Tax tips: How to realize gains early
(MoneyWatch) In general, the conventional wisdom says you should delay realizing capital gains for as long as possible -- as long as your asset allocation is consistent with your investment policy statement. (If your asset allocation is out of whack, you should rebalance, especially if the gains are long term.) The following two suggestions for you to consider turn that conventional wisdom upside down.
The first suggestion relates to those who hold taxable bonds in taxable accounts. With the sharp fall in interest rates we have experienced in recent years, those who own individual bonds with large gains should consider selling them before the end of 2012 (as long as the gains will be long term) and immediately reinvesting the proceeds in a similar, or even the same, security. By selling the security prior to maturity, you'll be converting what would otherwise be interest income, which is taxed at ordinary rates, into capital gains, which are taxed at lower rates. Consider the following example.
At year-end December 2003, an investor buys a 10-year $100,000 bond at par (100) with an interest rate of 4.2 percent. The bond will mature at the end of December 2013. Let's assume that at the end of 2012, the rate for that bond with one-year remaining is 0.2 percent. If the investor holds the bond to maturity, he'll earn 4.2 percent interest and pay tax at the ordinary rates.
Not only are tax rates scheduled to be increased next year (the top 35 percent bracket will increase to 39.6 percent), but the 2010 Affordable Care Act imposes a new 3.8 percent "Medicare tax" on "net investment income" in excess of $250,000 for joint filers or $200,000 for non-married filers. The tax will generally be levied on non-business income from interest, dividends, annuities, royalties, rents, and capital gains. Thus, if the investor's income places him in the highest bracket and he'll be subject to the Medicare tax, he'll receive $4,200 in interest income and incur a Federal income tax of 43.4 percent, or $1,823.
Alternatively, our investor could sell the bond at the end of the year for a price of 104 (because the rate on the bond is 4 percent above market) and reinvest the proceeds in a bond that will now yield just 0.2 percent. The investor will have a capital gain of $4,000 in 2012 and will earn $200 in interest income in 2013. The total federal tax will be $4,000 x 15 percent (long-term capital gains rate) plus $200 x 43.4 percent, for a total tax of $609, a savings of $1,214.
These figures exclude transaction costs and the impact of state taxes (which depend on the state of residence). They also don't consider the potential impact of the alternative minimum tax, which could come into play, depending on how much of one's income is considered preferential income, such as capital gains. Therefore, before you execute any trades, you should be sure to both consider transactions costs and consult your tax preparer. Finally, the figures don't include the time value of money, the opportunity cost of paying the tax early. However, given that short-term rates are currently close to zero, this isn't likely to have much of an impact on your decision.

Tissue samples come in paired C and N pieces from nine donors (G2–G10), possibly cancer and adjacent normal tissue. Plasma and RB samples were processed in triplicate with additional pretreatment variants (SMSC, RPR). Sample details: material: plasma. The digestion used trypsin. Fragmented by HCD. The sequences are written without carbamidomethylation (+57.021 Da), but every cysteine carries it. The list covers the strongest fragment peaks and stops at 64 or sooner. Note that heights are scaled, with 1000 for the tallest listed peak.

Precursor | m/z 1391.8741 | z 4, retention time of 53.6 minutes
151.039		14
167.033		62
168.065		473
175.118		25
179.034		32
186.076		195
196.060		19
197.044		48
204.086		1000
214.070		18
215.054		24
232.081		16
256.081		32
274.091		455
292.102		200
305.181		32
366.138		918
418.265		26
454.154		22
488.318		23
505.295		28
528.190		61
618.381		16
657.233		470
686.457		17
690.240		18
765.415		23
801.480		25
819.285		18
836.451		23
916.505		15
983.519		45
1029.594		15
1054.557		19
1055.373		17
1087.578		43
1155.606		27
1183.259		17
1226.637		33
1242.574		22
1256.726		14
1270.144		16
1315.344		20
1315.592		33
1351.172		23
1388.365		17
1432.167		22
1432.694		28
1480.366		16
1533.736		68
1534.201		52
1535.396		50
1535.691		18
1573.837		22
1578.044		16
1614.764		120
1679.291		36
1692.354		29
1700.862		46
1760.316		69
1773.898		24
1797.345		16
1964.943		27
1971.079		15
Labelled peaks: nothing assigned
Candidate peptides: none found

The second suggestion relates to intentionally realizing long-term capital gains in 2012, if you were going to realize them anyway at some point in the near future. The rationale is the same as in the prior example. First, the capital gains tax rate is set to increase from 15 percent to 20 percent, and next year the Medicare tax kicks in as well, bringing the total tax rate to as much as 23.8 percent.
By selling the asset that has a long-term capital gain at year's end, you'll gain several benefits. First, you'll be paying a federal tax of just 15 percent on the gain. Second, you'll be resetting your cost basis to a higher level, providing you with a greater opportunity to harvest a loss if the asset's value drops next year. And you'll be able to take the loss at what is for most people likely to be a higher tax rate. In addition, since any loss would be short term, it would be more valuable because it can first be used to offset any short-term gains (taxed at non-preferential rates) or even ordinary income up to $3,000. Obviously, the time value of money needs to be considered as well. But again, at today's rates, the opportunity cost of paying the tax early is very low.
If instead of mutual funds you own individual stocks that you plan to sell in the near future, my advice would be to sell now and diversify away the idiosyncratic risks of the single company by purchasing passively managed mutual funds. And as was mentioned earlier, be sure to consult your tax preparer before entering into any transactions.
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